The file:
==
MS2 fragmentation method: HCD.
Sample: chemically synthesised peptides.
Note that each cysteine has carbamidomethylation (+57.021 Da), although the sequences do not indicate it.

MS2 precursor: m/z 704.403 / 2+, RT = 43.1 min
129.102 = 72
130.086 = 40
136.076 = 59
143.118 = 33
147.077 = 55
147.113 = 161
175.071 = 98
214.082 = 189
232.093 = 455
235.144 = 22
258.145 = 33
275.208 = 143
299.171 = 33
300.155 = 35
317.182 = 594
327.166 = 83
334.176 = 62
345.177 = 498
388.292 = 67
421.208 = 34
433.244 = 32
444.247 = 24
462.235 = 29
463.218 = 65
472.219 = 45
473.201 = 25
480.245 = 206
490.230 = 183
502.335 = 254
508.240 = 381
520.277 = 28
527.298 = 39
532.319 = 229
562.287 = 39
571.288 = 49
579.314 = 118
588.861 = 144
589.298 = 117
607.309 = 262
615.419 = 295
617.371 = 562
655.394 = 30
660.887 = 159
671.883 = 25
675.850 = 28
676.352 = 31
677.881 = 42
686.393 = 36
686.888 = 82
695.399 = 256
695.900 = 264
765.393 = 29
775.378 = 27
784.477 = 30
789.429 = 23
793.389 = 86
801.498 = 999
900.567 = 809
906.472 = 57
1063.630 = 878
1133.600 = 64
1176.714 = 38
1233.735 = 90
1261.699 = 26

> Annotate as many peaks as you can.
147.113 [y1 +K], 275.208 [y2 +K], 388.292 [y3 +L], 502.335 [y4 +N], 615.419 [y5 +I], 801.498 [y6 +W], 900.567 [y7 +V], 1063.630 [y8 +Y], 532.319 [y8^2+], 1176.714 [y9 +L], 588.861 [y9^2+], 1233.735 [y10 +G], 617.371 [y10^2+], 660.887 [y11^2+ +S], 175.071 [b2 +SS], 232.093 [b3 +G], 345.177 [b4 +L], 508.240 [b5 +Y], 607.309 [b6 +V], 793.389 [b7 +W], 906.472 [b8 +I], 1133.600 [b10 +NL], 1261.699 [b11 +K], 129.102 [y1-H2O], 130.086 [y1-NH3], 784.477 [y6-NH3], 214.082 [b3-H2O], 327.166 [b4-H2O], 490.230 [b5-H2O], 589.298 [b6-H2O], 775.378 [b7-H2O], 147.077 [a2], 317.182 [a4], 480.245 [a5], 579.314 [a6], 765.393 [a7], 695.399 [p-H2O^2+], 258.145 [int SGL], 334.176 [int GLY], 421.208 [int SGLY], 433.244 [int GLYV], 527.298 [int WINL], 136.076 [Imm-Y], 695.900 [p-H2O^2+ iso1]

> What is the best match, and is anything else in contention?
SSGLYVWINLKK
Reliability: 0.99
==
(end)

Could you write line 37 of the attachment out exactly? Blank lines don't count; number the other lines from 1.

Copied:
532.319 = 229